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Luanne Russo December 20th, 2012 02:47 PM

How Much Is To Much?
I received this e-mail this morning. I am a member of a national organization for parents of Murdered Children. They work to help families who find themselves in this situation. I would like to share it with you.

POMC has learned that the movie "This Is 40" which is to be released this weekend has a portion where one of the characters jokingly plays a "murder game" with his kids. The character, Larry, prepares to spray his triplets with a hose and says, "Line up! Line up for murder! Come on! Who wants to be killed?" One of the kids screams, "I do!" Larry responds, "Okay, we're eliminating one, we're cheaper already," and then Larry sprays the child. The next kid says, "Murder me!" Larry responds, "Boom, dead. You're dead," adding, "All right, the kids are murdered. That will save us some money." This is offensive before the Connecticut shootings and even more so now. We are asking for an apology or removal of those scenes. We know murder is not a game. National is sending a letter of protest and feel free to also contact the production company.

Read more:

Please send a MINE letter protest to;
Apatow Productions
C/O Judd Apatow
2900 W. Olympic Blvd., Ste 141
Santa Monica, CA 90404

Trip December 20th, 2012 03:31 PM

this is disgraceful....:( I know this was written well before out current sorrows, but, what passes for humor, could be part of an issue that maybe should be discussed.

Aerogirl December 20th, 2012 06:21 PM

No doubt very poor taste!

AR December 20th, 2012 07:35 PM

Awful. In today's world it's totally inappropriate and it would be nice to see a major theatre chain or two refuse to run the picture. But that won't happen.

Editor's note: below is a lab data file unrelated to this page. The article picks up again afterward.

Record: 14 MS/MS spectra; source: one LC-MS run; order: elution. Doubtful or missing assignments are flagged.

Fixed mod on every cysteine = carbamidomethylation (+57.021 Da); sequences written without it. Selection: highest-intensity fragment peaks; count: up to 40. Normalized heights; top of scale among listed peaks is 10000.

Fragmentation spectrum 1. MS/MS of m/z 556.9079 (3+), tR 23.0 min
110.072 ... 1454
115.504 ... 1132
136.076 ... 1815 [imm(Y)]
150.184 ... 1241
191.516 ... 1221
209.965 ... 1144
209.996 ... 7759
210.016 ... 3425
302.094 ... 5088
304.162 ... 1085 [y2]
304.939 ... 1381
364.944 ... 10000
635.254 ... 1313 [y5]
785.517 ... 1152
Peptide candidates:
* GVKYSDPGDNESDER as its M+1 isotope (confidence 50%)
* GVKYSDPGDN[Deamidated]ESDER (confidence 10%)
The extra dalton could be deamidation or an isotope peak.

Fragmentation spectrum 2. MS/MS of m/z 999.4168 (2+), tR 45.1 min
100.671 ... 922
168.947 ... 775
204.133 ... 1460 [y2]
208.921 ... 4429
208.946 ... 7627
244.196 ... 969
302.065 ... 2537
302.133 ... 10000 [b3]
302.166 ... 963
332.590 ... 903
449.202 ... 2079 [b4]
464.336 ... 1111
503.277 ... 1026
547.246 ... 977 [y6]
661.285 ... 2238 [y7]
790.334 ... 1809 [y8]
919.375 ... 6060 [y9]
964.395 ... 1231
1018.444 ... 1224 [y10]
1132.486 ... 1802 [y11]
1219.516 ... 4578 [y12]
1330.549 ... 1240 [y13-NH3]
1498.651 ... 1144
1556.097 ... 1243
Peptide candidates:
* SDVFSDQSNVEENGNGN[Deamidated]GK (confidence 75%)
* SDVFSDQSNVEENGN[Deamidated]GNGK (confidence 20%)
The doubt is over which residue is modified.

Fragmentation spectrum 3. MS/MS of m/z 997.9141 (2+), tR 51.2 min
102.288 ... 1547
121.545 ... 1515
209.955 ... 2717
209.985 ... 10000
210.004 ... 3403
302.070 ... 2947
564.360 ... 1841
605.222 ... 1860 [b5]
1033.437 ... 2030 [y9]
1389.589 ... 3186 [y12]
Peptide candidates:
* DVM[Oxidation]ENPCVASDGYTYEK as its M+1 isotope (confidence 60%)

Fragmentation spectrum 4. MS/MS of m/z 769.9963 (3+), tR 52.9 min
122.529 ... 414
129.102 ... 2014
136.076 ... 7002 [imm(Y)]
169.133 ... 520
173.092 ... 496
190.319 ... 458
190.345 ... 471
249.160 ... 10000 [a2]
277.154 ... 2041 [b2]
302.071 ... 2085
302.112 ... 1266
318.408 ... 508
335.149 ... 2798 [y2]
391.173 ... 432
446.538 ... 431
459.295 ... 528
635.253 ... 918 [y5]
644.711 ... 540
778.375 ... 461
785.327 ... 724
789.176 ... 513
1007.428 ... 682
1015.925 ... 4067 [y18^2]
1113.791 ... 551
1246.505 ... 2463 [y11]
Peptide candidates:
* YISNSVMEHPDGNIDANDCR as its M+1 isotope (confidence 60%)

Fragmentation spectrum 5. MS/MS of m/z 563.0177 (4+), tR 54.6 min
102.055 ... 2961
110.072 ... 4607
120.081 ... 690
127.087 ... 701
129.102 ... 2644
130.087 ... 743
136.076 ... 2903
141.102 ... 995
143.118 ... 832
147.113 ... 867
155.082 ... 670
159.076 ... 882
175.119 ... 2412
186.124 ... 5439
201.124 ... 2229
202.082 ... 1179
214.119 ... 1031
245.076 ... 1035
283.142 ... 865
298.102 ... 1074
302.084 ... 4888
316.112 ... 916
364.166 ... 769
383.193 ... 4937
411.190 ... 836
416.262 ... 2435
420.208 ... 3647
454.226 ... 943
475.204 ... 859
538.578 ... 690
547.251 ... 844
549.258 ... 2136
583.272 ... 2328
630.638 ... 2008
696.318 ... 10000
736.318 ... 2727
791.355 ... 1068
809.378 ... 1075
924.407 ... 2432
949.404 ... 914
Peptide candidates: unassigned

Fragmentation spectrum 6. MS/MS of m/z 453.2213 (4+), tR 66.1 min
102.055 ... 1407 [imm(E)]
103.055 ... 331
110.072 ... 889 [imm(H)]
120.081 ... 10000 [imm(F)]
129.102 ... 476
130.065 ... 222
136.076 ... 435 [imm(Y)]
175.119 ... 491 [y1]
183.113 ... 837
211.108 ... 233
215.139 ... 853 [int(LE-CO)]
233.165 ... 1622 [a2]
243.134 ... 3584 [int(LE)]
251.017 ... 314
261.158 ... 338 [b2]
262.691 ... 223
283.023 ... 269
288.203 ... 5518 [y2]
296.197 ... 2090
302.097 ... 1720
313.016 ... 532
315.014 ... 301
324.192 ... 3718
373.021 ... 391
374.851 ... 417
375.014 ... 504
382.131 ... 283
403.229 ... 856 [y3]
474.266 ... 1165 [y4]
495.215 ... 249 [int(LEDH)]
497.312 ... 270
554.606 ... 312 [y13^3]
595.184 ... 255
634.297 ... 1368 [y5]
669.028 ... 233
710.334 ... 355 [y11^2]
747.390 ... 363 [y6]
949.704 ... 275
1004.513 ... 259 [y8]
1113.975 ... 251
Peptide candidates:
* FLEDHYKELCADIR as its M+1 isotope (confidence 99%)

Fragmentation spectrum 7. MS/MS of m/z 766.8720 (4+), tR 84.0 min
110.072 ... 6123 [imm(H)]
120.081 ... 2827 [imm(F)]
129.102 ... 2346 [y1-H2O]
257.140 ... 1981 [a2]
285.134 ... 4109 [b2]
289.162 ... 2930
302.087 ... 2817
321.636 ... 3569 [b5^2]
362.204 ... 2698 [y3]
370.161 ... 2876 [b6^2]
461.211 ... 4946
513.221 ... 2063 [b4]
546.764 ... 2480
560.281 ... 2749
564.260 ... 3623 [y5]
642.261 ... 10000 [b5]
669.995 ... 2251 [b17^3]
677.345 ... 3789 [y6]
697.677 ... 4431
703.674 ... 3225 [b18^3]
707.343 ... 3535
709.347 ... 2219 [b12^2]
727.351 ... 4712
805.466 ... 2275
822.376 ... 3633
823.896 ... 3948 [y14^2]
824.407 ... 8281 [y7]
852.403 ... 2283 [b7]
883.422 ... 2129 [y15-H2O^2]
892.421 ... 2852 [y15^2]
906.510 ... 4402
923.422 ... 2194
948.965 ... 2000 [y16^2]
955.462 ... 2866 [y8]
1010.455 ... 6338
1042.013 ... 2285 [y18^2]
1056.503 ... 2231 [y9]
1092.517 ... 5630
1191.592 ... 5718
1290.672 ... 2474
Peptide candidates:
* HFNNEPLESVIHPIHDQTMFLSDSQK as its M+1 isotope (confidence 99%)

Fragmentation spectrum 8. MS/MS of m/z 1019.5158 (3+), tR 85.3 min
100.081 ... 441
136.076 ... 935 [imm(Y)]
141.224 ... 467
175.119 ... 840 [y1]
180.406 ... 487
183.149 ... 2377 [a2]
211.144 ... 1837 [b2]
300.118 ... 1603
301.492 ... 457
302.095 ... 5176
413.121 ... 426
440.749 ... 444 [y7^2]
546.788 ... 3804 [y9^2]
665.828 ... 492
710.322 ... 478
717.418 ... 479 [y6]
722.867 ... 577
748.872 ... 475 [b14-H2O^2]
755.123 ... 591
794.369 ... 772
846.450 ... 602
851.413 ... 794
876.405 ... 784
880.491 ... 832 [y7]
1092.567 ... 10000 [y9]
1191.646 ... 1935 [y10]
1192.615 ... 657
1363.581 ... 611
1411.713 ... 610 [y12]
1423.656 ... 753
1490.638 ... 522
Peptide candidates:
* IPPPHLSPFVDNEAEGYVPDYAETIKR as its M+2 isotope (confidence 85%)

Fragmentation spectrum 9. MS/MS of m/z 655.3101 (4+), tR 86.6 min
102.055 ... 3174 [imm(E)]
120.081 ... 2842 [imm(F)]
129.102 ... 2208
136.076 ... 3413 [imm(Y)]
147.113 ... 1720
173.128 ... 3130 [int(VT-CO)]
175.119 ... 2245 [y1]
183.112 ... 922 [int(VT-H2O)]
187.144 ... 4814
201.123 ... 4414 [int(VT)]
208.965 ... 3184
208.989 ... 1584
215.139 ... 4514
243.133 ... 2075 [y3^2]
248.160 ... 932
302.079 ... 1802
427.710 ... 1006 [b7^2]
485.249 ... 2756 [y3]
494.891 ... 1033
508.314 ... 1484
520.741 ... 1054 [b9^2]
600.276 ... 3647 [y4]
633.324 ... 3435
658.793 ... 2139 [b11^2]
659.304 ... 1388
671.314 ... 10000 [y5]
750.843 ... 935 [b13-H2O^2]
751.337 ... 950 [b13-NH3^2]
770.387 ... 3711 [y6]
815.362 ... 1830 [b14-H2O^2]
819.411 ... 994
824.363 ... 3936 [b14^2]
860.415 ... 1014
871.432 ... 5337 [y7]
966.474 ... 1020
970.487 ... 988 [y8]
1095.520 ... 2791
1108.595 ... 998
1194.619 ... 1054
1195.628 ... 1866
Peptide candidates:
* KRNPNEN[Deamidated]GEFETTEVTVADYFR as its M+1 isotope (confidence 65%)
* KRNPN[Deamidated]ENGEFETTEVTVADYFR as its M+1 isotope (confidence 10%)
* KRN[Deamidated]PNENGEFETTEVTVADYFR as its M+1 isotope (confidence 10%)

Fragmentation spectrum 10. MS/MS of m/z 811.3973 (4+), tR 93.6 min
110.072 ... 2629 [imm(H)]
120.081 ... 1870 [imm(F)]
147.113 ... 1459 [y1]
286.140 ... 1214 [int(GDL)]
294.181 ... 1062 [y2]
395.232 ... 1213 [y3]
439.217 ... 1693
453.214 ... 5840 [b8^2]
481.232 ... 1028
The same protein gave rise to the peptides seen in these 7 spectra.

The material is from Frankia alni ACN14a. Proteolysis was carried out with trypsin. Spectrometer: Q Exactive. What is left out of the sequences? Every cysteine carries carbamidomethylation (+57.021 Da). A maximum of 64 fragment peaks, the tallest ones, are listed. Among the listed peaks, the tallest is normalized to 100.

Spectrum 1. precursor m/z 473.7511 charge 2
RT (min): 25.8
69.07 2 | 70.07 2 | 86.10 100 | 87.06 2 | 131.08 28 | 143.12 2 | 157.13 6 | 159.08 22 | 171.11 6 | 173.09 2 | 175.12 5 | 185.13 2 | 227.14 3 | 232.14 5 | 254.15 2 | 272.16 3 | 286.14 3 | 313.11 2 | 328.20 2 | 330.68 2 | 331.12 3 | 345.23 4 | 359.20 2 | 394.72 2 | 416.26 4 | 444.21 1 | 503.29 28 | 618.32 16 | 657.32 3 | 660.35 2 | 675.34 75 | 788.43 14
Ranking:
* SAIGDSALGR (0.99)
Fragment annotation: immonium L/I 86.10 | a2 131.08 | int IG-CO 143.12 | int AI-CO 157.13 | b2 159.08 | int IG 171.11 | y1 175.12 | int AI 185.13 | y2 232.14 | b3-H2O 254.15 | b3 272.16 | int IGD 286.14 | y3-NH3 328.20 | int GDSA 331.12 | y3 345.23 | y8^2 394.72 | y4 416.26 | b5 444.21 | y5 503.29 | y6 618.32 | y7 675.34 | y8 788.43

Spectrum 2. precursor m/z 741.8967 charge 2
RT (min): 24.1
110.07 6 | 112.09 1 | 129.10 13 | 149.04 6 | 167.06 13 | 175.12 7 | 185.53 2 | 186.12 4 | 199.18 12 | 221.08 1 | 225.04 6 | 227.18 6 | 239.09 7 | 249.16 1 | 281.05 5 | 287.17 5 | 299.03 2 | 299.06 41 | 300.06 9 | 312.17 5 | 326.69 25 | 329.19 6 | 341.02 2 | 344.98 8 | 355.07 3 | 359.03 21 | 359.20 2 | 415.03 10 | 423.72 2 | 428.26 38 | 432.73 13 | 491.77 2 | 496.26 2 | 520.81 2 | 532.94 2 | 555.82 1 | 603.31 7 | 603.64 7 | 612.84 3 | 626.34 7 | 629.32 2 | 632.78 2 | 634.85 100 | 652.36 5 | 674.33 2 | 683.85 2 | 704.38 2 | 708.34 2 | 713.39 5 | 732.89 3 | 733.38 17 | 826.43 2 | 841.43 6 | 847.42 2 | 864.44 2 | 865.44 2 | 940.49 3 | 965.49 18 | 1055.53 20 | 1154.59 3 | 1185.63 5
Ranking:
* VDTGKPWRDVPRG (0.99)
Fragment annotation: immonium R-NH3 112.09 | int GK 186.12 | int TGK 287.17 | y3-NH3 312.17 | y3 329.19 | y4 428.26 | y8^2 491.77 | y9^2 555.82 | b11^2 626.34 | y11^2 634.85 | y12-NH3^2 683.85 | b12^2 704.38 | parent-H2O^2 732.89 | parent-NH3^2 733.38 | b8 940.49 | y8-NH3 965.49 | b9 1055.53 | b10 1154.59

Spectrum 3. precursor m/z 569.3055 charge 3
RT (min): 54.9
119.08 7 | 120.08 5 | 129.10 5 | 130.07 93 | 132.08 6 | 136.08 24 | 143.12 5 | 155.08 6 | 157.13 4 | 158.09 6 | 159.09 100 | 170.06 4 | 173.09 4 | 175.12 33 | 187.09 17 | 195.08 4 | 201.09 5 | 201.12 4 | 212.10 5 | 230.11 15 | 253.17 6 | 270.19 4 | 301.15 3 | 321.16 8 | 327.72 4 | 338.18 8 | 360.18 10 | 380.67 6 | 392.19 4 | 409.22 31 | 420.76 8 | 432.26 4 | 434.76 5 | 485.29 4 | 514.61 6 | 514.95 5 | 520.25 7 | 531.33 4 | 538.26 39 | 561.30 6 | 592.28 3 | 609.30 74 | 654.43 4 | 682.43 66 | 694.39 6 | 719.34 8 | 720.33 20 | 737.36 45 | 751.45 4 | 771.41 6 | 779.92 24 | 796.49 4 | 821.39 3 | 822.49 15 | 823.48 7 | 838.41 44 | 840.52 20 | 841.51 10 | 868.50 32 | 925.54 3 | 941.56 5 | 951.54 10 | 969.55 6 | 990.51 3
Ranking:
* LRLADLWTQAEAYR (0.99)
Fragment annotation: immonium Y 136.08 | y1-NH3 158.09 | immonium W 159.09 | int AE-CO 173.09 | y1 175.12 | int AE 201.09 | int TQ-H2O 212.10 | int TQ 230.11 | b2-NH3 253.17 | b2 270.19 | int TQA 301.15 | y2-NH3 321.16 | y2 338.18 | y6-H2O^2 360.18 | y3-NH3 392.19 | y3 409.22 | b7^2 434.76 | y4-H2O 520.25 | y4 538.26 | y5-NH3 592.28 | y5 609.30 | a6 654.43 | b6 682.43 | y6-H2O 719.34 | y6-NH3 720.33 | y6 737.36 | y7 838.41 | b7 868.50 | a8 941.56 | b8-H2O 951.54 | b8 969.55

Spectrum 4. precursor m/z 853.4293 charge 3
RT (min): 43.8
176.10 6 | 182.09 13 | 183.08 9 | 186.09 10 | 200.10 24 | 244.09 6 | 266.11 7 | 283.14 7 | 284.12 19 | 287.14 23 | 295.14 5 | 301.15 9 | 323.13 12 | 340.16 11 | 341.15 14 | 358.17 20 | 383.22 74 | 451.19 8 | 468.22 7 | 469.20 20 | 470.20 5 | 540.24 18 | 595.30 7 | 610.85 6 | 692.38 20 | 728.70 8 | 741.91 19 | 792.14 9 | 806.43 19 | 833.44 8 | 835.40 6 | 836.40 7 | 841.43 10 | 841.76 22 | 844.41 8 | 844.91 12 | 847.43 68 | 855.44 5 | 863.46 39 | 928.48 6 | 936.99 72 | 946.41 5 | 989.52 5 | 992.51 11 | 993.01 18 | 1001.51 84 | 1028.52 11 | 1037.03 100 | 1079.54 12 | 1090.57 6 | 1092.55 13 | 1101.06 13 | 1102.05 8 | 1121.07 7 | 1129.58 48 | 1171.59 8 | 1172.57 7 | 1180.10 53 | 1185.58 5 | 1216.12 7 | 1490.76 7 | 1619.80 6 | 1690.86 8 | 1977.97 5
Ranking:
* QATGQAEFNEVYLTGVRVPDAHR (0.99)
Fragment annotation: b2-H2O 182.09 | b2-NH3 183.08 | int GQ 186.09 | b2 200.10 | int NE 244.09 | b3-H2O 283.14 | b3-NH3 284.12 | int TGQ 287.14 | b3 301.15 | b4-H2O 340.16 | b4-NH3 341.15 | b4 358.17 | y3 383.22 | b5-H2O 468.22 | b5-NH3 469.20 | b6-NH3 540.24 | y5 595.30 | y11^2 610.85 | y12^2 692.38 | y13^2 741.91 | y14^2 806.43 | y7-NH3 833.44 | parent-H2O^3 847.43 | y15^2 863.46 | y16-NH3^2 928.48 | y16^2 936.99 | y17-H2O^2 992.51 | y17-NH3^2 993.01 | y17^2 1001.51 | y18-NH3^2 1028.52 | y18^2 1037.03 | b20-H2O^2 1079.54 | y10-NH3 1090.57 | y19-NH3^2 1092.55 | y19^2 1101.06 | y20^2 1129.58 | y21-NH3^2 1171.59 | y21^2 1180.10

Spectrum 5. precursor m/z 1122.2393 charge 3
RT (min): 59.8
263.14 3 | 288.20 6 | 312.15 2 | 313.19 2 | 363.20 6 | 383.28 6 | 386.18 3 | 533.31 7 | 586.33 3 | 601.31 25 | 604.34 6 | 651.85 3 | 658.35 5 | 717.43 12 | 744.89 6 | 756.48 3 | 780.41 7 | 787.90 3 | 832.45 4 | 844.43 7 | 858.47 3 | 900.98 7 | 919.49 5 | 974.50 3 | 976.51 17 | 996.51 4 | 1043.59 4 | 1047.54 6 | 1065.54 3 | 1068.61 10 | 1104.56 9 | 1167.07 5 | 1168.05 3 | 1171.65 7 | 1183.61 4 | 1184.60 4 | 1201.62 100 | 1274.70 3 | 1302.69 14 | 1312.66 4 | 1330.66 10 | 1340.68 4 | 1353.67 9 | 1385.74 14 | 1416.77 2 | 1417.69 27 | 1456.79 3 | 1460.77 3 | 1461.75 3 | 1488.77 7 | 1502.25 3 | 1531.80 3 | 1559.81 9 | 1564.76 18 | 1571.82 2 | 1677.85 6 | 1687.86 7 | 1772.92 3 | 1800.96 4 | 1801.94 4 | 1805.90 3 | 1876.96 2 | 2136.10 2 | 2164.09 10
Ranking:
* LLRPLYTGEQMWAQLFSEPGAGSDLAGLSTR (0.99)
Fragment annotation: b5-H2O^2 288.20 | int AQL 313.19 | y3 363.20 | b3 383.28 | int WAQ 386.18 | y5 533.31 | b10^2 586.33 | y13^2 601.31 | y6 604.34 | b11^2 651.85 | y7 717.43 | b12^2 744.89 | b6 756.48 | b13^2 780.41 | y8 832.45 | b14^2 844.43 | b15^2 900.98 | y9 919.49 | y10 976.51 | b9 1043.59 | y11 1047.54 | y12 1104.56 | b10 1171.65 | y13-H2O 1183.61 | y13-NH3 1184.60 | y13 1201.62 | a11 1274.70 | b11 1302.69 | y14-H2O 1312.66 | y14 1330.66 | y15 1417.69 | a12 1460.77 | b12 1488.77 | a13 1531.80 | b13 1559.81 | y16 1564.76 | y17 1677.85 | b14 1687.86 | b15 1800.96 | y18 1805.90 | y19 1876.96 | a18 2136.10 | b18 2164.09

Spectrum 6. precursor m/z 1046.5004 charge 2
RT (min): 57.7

But you know it's funny. . .

I have some knowledge of the history of film censorship. If a scene like that had appeared in a film from the early 1920s through about 1960, when the Hays Office was riding high and filmmakers really had to toe the mark, it would have elicited nothing but a yawn from the censors and the public. On the other hand, when Rhett Butler said, "Frankly my dear, I don't give a damn," there was a great indignant outcry that such a thing was permitted. The Legion of Decency and other bluenose groups went berserk.

The difference, of course, was the tenor of the times. In those kinder, gentler days the scene in question wouldn't have been taken as anything more than joking around, because we didn't have the kind of "acting out" then that we're accustomed to today. Of course, it may well be that even then such suggestions had a negative effect on kids, but there were too many barriers in the way to routinely turn them into reality.

The first of which of course is that there were fewer guns, they were harder to get, and there were no assault rifles available to the public.

Kuki December 20th, 2012 08:18 PM

No question, reading the dialogue posted, it's in incredibly bad taste and even without the events of last Fri., I wouldn't think it funny in any way.

I do think this is one of those cases that tests one's belief in freedom of speech.

As hurtful, insensitive and dumb as most people would agree that it is, if people actually believe in freedom of speech, they have to believe in the "film makers" right to say it.

If so, the "right" response (if you will) is to not go to the movie; not supporting the filmmaker, actors, studio, etc.

seadog2 December 20th, 2012 08:37 PM

My wife and I are members of POMC, 1994. Anyone who has lost a child by this means knows it's no laughing matter and nothing to be toyed with. Yes, this is in poor taste. Some things just aren't funny.

Will December 20th, 2012 10:20 PM

Hang in there Luanne my friend!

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